Languages
Page last updated at 22:44 GMT, Saturday, 2 January 2010

Deaths from Brazil Ilha Grande resort mudslide reach 26

Advertisement

The remains of the resort after it was washed away by landslides

The number of people killed in a landslide that hit a Brazilian island resort on New Year's Day has risen to at least 26.

Mud and debris destroyed three houses and swept a luxury hotel into the sea on Ilha Grande, Angra dos Reis, near Rio de Janeiro.

Heavy rain triggered mudslides elsewhere in the Rio region, destroying homes in hillside slums.

More than 60 people are reported to have died across south-eastern Brazil.

I've never heard anything like it - a loud thunder that wouldn't stop
Felipe Gomes Martins
Ilha Grande resident

Rescue teams are continuing to search for survivors on Ilha Grande.

Officials say the Sankay Lodge was full that when the mudslide hit. About 40 guests, including children, were ringing in the New Year.

There are few details about those who died. Authorities said no foreigners were known to be among them.

Witnesses said the houses and the resort had been hit by a piece of the hillside measuring some 300m across.

"It was a deafening noise, I've never heard anything like it - a loud thunder that wouldn't stop," Felipe Gomes Martins, a neighbour of the hotel, told the Brazilian news website G1.

Other landslides in Angra dos Reis killed 13 people on Friday.

On Thursday at least 19 people died as heavy rains triggered mudslides in Rio de Janeiro state.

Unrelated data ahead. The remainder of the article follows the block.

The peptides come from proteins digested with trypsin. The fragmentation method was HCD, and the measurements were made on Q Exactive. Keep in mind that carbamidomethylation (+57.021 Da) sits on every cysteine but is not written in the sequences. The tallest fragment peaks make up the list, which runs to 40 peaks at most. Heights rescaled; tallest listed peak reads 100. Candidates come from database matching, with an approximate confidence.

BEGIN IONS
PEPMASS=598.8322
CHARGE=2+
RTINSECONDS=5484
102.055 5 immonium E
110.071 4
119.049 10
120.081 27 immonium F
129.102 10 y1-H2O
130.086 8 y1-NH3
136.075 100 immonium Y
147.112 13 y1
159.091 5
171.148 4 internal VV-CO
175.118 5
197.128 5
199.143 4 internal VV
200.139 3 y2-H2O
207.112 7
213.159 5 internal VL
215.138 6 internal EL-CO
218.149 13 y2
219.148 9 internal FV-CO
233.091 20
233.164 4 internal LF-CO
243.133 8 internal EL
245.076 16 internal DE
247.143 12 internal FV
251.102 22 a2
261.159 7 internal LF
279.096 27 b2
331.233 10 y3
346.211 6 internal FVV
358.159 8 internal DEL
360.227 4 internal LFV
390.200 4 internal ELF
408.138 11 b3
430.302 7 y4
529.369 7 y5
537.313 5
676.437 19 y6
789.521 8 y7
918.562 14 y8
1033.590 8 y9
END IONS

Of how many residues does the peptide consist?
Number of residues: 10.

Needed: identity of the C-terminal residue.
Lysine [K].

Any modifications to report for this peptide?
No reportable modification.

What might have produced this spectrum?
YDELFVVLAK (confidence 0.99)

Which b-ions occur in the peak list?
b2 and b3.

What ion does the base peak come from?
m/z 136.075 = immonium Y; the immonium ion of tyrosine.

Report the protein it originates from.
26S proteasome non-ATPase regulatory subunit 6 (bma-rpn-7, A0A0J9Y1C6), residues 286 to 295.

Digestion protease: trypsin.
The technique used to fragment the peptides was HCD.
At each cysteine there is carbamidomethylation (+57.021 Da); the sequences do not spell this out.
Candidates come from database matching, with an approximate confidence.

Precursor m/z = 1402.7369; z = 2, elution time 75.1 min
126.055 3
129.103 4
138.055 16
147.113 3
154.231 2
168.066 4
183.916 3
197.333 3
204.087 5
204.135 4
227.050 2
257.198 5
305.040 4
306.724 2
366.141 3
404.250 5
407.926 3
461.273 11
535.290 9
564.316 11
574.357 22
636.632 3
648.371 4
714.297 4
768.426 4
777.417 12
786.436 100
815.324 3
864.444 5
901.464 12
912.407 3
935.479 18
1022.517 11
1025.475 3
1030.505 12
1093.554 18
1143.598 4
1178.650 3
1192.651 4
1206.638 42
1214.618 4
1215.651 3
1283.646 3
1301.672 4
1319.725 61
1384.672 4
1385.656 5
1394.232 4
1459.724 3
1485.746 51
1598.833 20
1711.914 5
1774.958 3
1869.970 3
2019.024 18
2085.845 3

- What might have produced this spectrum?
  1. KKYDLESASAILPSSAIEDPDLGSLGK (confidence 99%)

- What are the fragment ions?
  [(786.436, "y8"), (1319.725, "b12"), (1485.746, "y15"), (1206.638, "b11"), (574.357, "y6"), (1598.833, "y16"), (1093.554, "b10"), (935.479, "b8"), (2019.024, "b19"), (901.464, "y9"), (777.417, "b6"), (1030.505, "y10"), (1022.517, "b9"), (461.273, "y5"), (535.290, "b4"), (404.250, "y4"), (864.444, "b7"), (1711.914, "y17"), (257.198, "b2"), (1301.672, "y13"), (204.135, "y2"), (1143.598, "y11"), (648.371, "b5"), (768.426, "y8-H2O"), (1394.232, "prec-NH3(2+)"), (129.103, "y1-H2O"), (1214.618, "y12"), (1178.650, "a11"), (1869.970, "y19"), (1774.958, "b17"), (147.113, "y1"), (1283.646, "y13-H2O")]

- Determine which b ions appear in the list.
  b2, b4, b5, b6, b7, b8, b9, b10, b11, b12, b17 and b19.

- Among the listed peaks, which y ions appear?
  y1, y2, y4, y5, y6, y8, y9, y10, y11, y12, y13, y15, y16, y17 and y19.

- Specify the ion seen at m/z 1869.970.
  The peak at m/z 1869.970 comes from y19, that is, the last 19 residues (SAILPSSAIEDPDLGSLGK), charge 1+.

Local authorities have declared three days of mourning.



Print Sponsor


SEE ALSO
Brazil mudslide kills at least 19
02 Jan 10 |  Special Reports
Brazil floods displace thousands
26 May 09 |  Americas
Country profile: Brazil
14 Aug 12 |  Country profiles

RELATED INTERNET LINKS
The BBC is not responsible for the content of external internet sites


FEATURES, VIEWS, ANALYSIS
Has China's housing bubble burst?
How the world's oldest clove tree defied an empire
Why Royal Ballet principal Sergei Polunin quit

BBC navigation

BBC © 2013 The BBC is not responsible for the content of external sites. Read more.

This page is best viewed in an up-to-date web browser with style sheets (CSS) enabled. While you will be able to view the content of this page in your current browser, you will not be able to get the full visual experience. Please consider upgrading your browser software or enabling style sheets (CSS) if you are able to do so.

Americas Africa Europe Middle East South Asia Asia Pacific